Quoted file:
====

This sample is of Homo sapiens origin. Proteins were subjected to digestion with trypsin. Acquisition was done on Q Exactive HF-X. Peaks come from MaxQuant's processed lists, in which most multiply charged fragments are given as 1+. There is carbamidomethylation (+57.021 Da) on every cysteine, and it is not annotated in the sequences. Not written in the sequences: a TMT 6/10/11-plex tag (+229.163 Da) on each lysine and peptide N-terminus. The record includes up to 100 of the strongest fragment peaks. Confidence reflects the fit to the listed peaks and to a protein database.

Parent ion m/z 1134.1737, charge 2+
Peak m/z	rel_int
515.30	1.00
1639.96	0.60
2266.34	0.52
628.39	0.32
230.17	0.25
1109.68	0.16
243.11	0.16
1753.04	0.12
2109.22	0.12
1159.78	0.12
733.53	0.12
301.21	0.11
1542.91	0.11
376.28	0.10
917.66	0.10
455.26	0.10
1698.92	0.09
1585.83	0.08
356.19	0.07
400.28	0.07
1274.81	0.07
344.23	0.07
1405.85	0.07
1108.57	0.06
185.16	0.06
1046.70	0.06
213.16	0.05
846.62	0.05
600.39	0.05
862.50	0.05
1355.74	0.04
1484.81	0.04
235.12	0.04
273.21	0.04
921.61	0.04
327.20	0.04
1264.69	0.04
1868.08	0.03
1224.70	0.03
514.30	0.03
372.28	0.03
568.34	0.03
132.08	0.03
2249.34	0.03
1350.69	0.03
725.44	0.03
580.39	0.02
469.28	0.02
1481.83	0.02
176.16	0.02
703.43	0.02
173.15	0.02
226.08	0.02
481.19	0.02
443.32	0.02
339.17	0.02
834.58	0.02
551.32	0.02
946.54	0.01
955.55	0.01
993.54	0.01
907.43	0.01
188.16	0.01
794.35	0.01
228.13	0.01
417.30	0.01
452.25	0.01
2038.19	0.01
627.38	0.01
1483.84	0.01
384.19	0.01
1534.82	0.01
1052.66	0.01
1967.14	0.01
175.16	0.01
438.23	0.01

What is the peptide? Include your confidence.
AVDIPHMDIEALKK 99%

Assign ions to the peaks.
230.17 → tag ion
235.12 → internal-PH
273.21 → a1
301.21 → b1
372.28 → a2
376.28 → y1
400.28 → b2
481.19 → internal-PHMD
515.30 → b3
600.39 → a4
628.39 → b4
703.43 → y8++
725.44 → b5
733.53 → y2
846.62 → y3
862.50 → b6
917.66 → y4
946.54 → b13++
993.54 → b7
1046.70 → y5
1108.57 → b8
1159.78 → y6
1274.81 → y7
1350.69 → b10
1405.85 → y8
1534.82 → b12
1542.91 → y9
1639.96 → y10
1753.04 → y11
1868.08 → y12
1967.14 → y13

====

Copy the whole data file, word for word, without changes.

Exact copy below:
This sample is of Homo sapiens origin. Proteins were subjected to digestion with trypsin. Acquisition was done on Q Exactive HF-X. Peaks come from MaxQuant's processed lists, in which most multiply charged fragments are given as 1+. There is carbamidomethylation (+57.021 Da) on every cysteine, and it is not annotated in the sequences. Not written in the sequences: a TMT 6/10/11-plex tag (+229.163 Da) on each lysine and peptide N-terminus. The record includes up to 100 of the strongest fragment peaks. Confidence reflects the fit to the listed peaks and to a protein database.

Parent ion m/z 1134.1737, charge 2+
Peak m/z	rel_int
515.30	1.00
1639.96	0.60
2266.34	0.52
628.39	0.32
230.17	0.25
1109.68	0.16
243.11	0.16
1753.04	0.12
2109.22	0.12
1159.78	0.12
733.53	0.12
301.21	0.11
1542.91	0.11
376.28	0.10
917.66	0.10
455.26	0.10
1698.92	0.09
1585.83	0.08
356.19	0.07
400.28	0.07
1274.81	0.07
344.23	0.07
1405.85	0.07
1108.57	0.06
185.16	0.06
1046.70	0.06
213.16	0.05
846.62	0.05
600.39	0.05
862.50	0.05
1355.74	0.04
1484.81	0.04
235.12	0.04
273.21	0.04
921.61	0.04
327.20	0.04
1264.69	0.04
1868.08	0.03
1224.70	0.03
514.30	0.03
372.28	0.03
568.34	0.03
132.08	0.03
2249.34	0.03
1350.69	0.03
725.44	0.03
580.39	0.02
469.28	0.02
1481.83	0.02
176.16	0.02
703.43	0.02
173.15	0.02
226.08	0.02
481.19	0.02
443.32	0.02
339.17	0.02
834.58	0.02
551.32	0.02
946.54	0.01
955.55	0.01
993.54	0.01
907.43	0.01
188.16	0.01
794.35	0.01
228.13	0.01
417.30	0.01
452.25	0.01
2038.19	0.01
627.38	0.01
1483.84	0.01
384.19	0.01
1534.82	0.01
1052.66	0.01
1967.14	0.01
175.16	0.01
438.23	0.01

What is the peptide? Include your confidence.
AVDIPHMDIEALKK 99%

Assign ions to the peaks.
230.17 → tag ion
235.12 → internal-PH
273.21 → a1
301.21 → b1
372.28 → a2
376.28 → y1
400.28 → b2
481.19 → internal-PHMD
515.30 → b3
600.39 → a4
628.39 → b4
703.43 → y8++
725.44 → b5
733.53 → y2
846.62 → y3
862.50 → b6
917.66 → y4
946.54 → b13++
993.54 → b7
1046.70 → y5
1108.57 → b8
1159.78 → y6
1274.81 → y7
1350.69 → b10
1405.85 → y8
1534.82 → b12
1542.91 → y9
1639.96 → y10
1753.04 → y11
1868.08 → y12
1967.14 → y13